In Disassembling a SWF with swfdump, Gordon Smith outlines how to use the open source Flex SDK download and its swfdump executable tool based on the provided swfutils.jar. Note that the swfdump executable is also available with the OpenLaszlo distribution in the same directory (WEB-INF/bin) as other Flex-specific commands such as mxmlc and asdoc.
The flash-decompiler project, hosted on Google Code, is intended to be used to decompile Flash files. There are also other Flash decompilers, including commercial products. These include Flash Decompiler, Flash Decompiler Gold, and Sothink SWF Decompiler. Other tools for determining SWF content include swfextract, abcdump, and Flare.
My favorite product for seeing how my Flash/SWF files have been put together is the easy-to-use Nemo 440. This AIR-based application is very simple and therefore very easy to use. It is relatively small in size and so downloads and installs quickly, especially if you already have Adobe AIR installed on your machine. Once the
.airfile is downloaded, it can be installed by clicking on it or by typing its name on the command-line. There are only a few choices once the application is loaded, so it is really easy to figure out how to use Nemo 440.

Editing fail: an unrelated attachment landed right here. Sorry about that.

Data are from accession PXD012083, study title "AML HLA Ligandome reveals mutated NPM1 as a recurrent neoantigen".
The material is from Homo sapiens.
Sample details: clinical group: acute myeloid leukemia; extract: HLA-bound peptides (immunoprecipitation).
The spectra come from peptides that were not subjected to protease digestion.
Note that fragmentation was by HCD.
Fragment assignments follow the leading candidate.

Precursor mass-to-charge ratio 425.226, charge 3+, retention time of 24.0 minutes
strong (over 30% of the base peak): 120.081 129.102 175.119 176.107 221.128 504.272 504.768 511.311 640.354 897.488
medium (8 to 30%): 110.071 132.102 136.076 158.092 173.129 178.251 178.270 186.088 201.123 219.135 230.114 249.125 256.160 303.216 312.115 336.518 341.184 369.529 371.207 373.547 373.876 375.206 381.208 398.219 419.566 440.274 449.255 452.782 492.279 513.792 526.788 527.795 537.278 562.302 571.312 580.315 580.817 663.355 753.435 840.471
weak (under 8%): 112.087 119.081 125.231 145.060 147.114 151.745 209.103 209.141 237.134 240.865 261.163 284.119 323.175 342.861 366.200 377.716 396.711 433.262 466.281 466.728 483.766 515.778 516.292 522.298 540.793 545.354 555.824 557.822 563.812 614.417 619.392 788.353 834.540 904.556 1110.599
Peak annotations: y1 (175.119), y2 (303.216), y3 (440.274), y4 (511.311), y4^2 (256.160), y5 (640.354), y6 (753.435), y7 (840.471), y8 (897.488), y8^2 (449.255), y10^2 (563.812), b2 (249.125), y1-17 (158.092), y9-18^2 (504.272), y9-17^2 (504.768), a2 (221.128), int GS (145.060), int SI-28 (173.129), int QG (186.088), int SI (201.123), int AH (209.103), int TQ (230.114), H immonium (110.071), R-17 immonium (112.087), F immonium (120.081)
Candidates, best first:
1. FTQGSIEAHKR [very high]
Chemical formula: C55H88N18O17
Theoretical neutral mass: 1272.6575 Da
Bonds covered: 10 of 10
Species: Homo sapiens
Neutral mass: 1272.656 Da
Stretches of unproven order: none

Looking at the code as available in the SWF can be useful in understanding better how the Flex-to-Flash process works and can be useful for ensuring that contents are being included in the SWF as you expect.
Even if you don't have a need to look at the contents of your SWF file for your own uses, it may be worth your time to look at what Nemo 440 and other similar tools do show from your files. You may find that there are some things in those files that you really don't want so easily observed. See Analyzing Malicious Flash Programs for additional details on such security implications.
For times when you need to peek into an SWF you have compiled, Nemo 440 is an extremely useful tool that makes viewing of this content easy and efficient.